Why do Russians support Putin? Analysis from a social psychologist.

Despite the fact that Russians are under pressure from Western sanctions, 70% of Russia’s population supports Putin’s regime. This trend is currently prevalent there. How did it happen that the average Russian lives with such cognitive dissonance? Why is it still “important” for Russians to support Putin’s policies?

This is not a completely correct question. The Russians are not under sanctions. The economy of the Russian Federation is currently under sanctions. Russia’s economy is concentrated in Putin’s hands and subordinate to Putin’s oligarchies.

Russia’s economy has been developing for more than twenty years thanks to the active political and financial support of many Western countries. Now this support is disappearing. Putin sees the current situation as a conflict between him and former Kremlin business partners in the West who have deceived Russia. The Russian government remains convinced that the constant talk of human rights and the values ​​of a free world is just unnecessary demagoguery that stands in the way of real business.

To make it easier to understand: the population of present-day Russia has the same patterns of behavior as the population of the Soviet Union. Putin provided the Russians with the same old algorithm of self-identification – and they gladly accepted it. They have given up freedom in exchange for relative economic stability, and the quality of such stability does not matter to them.

Russians, except for Moscow and St. Petersburg, live in absolute poverty and isolated from the general economic reality of their country. Their worldview and current life circumstances do not seem to be traumatic for them.

For twenty years, Putin’s power has been based on the cult of his personality. His leadership style combines images and examples of the eastern monarch and tribal leader. There is nothing European in it. His actions are reminiscent of Muammar Gaddafi and Saddam Hussein.

What is it like to be a citizen of an authoritarian state, such as Russia, North Korea or Nazi Germany? What are the mechanisms for protecting human dignity and can they be turned off in certain circumstances? How long will it take?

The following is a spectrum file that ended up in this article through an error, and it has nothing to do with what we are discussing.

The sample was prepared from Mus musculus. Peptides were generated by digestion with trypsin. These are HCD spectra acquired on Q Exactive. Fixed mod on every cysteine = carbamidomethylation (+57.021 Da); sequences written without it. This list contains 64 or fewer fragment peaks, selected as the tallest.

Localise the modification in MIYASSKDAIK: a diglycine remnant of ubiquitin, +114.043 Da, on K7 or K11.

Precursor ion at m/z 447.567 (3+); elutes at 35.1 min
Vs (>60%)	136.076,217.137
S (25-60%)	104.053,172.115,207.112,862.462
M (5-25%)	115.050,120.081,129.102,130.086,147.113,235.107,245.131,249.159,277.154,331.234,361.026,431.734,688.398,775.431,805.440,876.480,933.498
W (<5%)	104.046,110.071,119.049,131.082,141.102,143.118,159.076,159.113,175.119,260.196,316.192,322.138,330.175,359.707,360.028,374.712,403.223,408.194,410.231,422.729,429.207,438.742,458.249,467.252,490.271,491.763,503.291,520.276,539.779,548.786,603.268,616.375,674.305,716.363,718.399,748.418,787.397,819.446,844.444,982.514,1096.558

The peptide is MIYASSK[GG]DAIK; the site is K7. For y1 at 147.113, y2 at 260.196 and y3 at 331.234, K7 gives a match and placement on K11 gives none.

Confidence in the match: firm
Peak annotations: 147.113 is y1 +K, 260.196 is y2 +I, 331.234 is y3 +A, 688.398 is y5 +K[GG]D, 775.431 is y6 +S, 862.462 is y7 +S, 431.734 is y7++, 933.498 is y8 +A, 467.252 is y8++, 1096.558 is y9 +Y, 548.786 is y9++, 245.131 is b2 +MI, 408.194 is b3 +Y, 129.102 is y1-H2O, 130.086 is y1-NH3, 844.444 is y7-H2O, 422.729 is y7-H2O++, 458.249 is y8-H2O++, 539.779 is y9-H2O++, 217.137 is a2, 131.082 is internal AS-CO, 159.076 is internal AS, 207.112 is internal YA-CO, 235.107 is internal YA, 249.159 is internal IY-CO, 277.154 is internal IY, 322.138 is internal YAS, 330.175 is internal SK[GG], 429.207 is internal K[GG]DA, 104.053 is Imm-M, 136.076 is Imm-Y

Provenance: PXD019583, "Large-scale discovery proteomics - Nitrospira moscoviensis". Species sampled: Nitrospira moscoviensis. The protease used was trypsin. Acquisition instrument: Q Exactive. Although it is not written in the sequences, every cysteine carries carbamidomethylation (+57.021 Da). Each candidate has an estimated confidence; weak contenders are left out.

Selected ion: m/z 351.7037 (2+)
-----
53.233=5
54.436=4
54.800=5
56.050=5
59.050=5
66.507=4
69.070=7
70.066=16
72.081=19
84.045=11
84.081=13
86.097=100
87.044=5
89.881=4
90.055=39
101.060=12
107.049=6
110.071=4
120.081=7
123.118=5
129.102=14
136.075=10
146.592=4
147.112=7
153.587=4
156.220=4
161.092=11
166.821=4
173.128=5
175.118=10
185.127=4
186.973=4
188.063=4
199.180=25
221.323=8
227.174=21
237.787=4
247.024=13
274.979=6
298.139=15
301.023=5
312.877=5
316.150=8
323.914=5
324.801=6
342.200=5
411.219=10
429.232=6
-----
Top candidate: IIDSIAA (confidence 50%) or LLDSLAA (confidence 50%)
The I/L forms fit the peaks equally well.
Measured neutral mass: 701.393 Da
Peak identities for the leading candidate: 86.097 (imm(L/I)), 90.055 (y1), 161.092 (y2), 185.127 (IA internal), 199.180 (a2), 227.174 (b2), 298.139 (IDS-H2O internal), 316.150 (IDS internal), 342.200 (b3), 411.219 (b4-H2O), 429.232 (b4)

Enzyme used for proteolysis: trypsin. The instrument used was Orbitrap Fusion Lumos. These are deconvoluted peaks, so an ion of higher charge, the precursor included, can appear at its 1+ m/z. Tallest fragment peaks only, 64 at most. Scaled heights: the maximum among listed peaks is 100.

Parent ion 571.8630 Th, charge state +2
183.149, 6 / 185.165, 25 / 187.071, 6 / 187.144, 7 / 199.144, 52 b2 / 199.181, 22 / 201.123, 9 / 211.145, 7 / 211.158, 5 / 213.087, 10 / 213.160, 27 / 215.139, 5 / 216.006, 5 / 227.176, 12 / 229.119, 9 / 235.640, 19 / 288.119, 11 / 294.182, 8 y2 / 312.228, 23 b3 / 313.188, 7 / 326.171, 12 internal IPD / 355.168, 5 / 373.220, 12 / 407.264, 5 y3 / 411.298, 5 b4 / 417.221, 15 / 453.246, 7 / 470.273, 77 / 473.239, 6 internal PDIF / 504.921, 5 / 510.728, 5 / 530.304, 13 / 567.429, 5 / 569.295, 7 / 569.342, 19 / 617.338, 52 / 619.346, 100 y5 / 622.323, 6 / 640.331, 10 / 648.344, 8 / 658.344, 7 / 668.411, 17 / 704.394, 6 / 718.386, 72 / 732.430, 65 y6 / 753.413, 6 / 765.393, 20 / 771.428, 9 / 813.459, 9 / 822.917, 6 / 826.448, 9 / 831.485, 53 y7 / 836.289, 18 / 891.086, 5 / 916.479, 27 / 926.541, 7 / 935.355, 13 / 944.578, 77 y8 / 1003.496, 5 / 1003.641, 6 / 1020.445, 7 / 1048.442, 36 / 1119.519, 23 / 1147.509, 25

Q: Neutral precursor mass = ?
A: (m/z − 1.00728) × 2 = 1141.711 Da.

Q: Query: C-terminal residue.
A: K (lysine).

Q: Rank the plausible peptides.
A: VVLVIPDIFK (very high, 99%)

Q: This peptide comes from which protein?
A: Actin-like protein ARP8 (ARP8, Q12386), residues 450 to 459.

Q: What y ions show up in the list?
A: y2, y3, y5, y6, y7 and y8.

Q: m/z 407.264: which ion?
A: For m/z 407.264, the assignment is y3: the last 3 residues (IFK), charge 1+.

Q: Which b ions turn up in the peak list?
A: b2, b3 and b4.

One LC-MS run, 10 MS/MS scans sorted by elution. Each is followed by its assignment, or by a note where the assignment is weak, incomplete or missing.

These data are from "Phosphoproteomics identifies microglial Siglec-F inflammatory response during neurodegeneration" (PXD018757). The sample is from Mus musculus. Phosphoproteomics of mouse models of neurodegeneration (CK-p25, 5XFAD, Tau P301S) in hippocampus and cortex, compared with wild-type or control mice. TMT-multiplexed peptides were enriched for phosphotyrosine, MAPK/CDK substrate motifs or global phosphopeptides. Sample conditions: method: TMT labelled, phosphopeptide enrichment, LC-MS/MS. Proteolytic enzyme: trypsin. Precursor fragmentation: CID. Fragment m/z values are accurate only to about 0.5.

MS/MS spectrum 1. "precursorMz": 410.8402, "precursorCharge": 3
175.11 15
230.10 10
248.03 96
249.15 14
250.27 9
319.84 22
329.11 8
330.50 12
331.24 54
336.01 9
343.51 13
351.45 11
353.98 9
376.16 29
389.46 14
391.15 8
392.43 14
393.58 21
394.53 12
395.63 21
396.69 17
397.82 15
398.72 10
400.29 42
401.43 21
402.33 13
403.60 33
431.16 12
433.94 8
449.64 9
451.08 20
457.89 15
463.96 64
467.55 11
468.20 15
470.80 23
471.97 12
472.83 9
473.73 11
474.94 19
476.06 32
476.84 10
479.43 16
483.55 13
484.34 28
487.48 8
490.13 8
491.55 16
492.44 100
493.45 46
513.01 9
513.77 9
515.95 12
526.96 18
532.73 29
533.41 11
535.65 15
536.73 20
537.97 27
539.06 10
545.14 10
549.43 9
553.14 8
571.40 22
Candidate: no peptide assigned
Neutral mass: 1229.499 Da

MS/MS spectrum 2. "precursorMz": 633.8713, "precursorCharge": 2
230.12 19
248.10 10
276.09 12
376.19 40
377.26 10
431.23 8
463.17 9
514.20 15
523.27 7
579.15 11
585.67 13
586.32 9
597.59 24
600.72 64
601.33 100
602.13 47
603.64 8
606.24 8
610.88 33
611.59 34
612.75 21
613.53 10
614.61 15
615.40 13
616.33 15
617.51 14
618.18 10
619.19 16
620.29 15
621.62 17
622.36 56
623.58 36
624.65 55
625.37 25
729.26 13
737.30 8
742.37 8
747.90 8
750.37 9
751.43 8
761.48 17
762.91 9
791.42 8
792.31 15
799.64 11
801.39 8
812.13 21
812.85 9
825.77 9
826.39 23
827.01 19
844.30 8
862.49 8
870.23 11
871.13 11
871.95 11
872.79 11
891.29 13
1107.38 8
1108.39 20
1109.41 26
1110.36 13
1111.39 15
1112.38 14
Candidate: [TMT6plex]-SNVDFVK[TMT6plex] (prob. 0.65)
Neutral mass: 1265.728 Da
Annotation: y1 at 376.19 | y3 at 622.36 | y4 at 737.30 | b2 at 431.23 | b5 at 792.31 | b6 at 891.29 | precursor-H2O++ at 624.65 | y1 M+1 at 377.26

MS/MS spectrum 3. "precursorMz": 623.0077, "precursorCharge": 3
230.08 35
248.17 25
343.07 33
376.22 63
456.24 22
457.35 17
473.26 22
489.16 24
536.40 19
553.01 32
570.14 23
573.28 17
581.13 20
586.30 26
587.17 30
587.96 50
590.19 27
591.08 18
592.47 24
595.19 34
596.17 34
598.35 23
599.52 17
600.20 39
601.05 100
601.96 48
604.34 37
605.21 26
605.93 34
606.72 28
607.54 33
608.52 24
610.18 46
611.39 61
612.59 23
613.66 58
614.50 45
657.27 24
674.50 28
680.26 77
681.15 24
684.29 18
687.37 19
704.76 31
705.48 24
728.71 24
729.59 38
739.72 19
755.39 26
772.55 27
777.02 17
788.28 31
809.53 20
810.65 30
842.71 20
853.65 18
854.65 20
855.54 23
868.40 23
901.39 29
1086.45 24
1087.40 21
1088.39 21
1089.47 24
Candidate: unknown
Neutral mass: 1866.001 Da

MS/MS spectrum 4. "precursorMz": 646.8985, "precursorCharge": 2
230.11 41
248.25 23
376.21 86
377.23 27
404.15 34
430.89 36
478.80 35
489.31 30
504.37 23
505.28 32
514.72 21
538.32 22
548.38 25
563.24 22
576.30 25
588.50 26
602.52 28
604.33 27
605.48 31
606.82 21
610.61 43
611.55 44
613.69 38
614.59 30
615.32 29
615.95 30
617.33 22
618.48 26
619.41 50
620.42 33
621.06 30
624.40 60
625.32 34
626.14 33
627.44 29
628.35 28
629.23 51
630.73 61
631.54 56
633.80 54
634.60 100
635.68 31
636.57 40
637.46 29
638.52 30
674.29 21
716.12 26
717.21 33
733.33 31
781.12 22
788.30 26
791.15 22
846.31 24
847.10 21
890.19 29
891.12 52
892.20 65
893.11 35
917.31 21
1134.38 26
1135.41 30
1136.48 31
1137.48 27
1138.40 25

Most European states were authoritarian at the beginning of their history. Democracy, as we understand it today, is a young historical phenomenon. Authoritarian regimes, despite great cultural differences, have a similar feature: they reconstruct the algorithm of the past. They speak of the strength and greatness of their countries, with rather weak arguments to justify themselves. The basis of Russia’s support for totalitarian regimes – and Putin’s regime is totalitarian, not authoritarian – is a combination of the pleasant feeling that the whole world is afraid of Russia.

Even if you are nobody, everyone in the world is afraid of you, despite your limited personal and professional achievements. You have gained power and authority over the whole world with very little effort: you have only supported your reliable tyrant. How can you not love a person who has just provided you with such a high level of self-esteem?

Putin is often compared to Hitler. Yes, Hitler’s propaganda machine and the motivation to support it have many similarities to Russia. But while Hitler and Himmler cultivated a lack of human conscience in the behavior of the SS and the Gestapo, Putin obliged all of Russia to behave like the SS and the Gestapo combined.

This led to the complete loss of two or three generations of Soviet people. Future cooperation with the West seems possible only for young Russians, although it will not be easy. At the same time, it is important to take into account the very significant social difficulties that have arisen and continue to exist in Germany after the fall of the Berlin Wall.

What can justify a Kremlin nuclear strike? What can unleash the spiral of nuclear violence? The possibility of a Russian nuclear attack is an integral part of Putin’s reputation in Russian society. This was the case with the leaders of the Soviet Union. Putin is not interested in a world where Russia does not live up to its vision. Putin is very similar to Stalin and Hitler in their paranoia about world domination. Putin does not believe that the West may not be afraid of him. It can only be stopped by a demonstration of a united and coordinated international force, as Khrushchev was stopped during the Caribbean crisis.

Source: LB.UA, by Oleh Pokalchuk, social and military psychologist, expert in PsyOps and counter-intelligence defense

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